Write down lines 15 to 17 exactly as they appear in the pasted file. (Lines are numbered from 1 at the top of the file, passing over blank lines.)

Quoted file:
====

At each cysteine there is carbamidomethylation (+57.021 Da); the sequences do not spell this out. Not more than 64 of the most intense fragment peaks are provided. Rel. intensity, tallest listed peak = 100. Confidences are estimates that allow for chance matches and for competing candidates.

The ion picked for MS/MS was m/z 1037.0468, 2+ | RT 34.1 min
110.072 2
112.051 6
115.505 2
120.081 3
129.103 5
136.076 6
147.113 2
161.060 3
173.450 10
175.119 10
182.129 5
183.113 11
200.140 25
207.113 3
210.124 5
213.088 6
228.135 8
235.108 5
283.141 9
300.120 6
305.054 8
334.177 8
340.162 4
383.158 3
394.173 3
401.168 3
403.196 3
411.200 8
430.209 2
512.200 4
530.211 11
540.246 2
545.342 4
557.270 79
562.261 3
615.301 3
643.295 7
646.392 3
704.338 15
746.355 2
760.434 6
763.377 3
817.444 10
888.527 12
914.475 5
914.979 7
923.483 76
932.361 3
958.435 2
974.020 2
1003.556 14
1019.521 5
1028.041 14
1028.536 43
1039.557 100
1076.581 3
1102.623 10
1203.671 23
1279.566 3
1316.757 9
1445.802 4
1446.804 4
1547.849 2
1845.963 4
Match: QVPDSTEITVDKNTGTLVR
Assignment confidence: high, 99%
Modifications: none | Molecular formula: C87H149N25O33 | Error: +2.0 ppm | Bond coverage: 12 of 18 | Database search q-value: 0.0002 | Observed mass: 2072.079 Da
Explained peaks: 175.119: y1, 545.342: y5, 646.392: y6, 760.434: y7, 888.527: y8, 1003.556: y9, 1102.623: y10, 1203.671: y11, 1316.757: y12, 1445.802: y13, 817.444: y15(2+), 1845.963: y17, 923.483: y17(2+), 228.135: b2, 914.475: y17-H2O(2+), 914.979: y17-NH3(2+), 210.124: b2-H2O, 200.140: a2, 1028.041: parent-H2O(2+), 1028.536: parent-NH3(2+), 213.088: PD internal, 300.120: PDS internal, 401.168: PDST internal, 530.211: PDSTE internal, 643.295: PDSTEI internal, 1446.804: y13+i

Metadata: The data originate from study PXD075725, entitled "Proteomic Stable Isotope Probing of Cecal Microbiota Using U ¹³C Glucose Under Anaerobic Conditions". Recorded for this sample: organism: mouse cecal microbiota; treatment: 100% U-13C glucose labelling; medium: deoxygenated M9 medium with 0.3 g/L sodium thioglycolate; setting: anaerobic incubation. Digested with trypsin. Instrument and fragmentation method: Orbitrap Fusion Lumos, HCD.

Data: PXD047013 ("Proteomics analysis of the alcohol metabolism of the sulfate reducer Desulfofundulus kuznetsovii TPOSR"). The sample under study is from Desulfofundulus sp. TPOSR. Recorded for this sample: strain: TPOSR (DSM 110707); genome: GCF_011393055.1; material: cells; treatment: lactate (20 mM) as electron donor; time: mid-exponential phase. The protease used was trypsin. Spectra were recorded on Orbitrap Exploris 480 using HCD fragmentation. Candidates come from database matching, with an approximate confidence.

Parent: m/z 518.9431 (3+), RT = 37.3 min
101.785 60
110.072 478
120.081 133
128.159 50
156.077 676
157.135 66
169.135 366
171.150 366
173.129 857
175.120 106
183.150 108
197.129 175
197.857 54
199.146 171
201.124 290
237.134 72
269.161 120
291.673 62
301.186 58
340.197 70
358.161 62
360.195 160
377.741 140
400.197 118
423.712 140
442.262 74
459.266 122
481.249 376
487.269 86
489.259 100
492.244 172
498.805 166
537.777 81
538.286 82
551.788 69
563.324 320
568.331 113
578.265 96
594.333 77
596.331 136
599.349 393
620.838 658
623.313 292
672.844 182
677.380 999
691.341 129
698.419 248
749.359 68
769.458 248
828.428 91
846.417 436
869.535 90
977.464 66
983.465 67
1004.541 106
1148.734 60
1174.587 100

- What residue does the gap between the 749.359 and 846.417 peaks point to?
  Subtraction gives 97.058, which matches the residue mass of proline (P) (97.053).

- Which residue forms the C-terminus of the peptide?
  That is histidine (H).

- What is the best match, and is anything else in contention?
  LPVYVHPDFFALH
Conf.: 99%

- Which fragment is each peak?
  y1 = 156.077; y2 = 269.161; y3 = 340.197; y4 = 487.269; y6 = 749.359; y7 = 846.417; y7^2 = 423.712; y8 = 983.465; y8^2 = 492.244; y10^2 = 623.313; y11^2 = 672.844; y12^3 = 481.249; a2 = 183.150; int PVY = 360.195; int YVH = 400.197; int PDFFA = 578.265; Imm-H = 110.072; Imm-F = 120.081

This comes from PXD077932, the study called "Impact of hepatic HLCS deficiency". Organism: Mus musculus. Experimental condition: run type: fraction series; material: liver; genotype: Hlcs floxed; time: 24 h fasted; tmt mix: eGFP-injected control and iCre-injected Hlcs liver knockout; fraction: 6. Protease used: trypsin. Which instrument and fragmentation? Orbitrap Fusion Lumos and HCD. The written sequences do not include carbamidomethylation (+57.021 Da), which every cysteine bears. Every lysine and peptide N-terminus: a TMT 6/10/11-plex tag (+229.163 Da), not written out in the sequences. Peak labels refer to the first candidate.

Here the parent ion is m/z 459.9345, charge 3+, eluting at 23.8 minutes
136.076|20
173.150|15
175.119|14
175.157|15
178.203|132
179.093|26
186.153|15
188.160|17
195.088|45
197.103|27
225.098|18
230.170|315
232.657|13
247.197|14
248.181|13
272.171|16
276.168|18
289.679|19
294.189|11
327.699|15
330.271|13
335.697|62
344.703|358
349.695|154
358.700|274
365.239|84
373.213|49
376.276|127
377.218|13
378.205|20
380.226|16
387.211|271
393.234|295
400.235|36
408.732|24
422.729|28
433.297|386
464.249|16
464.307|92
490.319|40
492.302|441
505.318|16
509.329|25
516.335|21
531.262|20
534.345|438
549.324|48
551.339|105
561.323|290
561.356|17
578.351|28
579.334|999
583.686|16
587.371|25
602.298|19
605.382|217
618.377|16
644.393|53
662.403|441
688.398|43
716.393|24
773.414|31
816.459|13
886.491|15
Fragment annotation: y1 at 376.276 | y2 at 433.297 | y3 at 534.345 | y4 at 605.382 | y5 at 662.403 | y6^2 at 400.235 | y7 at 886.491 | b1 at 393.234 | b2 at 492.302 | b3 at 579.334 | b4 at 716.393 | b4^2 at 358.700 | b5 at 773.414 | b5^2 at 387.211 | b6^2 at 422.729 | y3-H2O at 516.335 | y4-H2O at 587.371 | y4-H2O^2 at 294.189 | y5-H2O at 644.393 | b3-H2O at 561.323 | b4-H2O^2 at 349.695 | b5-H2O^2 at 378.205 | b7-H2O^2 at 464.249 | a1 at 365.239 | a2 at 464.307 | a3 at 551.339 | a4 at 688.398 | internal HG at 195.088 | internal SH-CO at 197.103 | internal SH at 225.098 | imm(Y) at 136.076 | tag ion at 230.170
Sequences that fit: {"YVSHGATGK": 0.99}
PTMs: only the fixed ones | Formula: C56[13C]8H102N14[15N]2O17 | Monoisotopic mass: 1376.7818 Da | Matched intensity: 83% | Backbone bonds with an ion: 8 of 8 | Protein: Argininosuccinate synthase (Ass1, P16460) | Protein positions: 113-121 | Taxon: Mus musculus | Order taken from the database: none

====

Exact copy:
200.140 25
207.113 3
210.124 5